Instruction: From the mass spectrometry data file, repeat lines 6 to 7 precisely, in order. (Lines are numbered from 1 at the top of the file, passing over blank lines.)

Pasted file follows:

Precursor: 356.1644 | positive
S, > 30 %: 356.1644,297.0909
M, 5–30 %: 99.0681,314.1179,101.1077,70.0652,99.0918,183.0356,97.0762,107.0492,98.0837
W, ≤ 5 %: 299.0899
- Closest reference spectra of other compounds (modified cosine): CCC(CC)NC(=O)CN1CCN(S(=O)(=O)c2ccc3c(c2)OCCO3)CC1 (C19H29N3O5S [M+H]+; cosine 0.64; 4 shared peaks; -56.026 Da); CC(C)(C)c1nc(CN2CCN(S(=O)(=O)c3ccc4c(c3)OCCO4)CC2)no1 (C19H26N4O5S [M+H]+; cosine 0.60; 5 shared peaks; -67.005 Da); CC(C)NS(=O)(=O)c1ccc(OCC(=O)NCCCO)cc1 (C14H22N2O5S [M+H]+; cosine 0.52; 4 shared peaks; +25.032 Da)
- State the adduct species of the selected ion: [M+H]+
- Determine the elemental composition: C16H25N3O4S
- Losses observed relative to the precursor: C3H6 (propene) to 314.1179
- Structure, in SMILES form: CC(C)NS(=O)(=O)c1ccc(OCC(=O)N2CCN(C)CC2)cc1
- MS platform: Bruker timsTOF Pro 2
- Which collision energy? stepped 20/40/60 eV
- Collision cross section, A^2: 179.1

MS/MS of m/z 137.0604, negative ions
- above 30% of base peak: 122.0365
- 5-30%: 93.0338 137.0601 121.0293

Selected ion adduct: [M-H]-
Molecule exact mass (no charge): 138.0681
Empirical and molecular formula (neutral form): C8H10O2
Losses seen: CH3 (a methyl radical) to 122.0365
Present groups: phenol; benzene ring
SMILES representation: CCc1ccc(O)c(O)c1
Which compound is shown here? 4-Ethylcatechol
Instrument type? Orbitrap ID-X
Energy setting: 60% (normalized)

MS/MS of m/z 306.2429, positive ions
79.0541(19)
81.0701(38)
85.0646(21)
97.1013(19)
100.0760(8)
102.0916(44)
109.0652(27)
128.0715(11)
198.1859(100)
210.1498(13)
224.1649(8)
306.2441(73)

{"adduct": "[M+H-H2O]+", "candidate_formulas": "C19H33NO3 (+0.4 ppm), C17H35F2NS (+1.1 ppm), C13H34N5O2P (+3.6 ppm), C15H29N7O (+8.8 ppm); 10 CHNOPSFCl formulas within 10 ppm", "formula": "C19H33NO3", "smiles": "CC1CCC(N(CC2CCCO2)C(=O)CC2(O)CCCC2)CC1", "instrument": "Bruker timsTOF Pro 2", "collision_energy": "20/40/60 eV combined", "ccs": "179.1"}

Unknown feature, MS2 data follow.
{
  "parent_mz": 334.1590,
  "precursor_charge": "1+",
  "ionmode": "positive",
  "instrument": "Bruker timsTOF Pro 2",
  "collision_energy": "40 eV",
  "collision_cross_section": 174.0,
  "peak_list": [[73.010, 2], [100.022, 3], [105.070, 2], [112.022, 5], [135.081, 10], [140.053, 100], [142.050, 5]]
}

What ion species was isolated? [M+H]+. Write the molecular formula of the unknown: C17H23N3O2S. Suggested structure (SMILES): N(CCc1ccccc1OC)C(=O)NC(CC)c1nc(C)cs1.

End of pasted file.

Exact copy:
- State the adduct species of the selected ion: [M+H]+
- Determine the elemental composition: C16H25N3O4S